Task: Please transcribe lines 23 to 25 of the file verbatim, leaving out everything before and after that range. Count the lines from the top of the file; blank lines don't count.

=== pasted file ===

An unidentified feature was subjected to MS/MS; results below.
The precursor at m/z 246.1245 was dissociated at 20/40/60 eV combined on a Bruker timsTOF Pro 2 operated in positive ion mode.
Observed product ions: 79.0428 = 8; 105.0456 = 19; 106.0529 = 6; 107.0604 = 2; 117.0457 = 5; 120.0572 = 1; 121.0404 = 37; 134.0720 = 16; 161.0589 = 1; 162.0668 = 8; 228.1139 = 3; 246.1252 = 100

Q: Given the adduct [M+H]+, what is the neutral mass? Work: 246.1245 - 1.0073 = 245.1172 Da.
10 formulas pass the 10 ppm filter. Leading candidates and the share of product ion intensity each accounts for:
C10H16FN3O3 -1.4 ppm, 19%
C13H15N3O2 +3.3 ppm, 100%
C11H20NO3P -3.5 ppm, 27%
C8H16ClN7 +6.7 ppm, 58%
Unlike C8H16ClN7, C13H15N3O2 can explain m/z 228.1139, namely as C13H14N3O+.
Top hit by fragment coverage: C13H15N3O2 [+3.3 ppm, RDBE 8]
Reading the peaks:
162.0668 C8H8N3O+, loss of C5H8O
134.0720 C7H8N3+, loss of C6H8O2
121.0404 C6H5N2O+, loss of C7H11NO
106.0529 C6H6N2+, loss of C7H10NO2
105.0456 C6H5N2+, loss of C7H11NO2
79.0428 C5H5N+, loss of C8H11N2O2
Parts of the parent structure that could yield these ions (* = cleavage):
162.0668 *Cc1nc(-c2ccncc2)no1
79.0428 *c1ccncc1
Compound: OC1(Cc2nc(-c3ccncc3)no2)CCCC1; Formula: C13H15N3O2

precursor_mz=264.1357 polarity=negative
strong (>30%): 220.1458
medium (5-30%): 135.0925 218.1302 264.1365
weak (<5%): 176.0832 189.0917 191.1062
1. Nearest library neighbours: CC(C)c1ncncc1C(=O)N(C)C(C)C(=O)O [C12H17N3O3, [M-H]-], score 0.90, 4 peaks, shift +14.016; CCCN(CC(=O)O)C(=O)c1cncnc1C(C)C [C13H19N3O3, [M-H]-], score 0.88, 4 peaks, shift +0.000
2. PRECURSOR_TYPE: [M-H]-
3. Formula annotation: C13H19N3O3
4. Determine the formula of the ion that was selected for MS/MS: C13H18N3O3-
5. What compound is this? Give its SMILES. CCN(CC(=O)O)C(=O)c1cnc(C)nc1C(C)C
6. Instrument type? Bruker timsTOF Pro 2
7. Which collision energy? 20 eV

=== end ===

precursor_mz=264.1357 polarity=negative
strong (>30%): 220.1458
medium (5-30%): 135.0925 218.1302 264.1365